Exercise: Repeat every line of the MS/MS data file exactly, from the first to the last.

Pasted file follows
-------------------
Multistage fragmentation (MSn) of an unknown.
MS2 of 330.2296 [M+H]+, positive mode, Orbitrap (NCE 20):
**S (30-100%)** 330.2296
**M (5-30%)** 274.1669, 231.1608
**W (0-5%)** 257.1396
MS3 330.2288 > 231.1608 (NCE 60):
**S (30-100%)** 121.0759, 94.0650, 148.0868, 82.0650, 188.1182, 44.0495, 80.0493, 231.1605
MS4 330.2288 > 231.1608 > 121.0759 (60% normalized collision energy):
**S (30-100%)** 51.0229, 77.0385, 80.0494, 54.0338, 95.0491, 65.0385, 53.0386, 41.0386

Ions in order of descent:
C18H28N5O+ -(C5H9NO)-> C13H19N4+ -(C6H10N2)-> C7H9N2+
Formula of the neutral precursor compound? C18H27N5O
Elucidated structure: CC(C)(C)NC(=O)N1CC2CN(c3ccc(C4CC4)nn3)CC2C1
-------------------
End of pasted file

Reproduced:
Multistage fragmentation (MSn) of an unknown.
MS2 of 330.2296 [M+H]+, positive mode, Orbitrap (NCE 20):
**S (30-100%)** 330.2296
**M (5-30%)** 274.1669, 231.1608
**W (0-5%)** 257.1396
MS3 330.2288 > 231.1608 (NCE 60):
**S (30-100%)** 121.0759, 94.0650, 148.0868, 82.0650, 188.1182, 44.0495, 80.0493, 231.1605
MS4 330.2288 > 231.1608 > 121.0759 (60% normalized collision energy):
**S (30-100%)** 51.0229, 77.0385, 80.0494, 54.0338, 95.0491, 65.0385, 53.0386, 41.0386

Ions in order of descent:
C18H28N5O+ -(C5H9NO)-> C13H19N4+ -(C6H10N2)-> C7H9N2+
Formula of the neutral precursor compound? C18H27N5O
Elucidated structure: CC(C)(C)NC(=O)N1CC2CN(c3ccc(C4CC4)nn3)CC2C1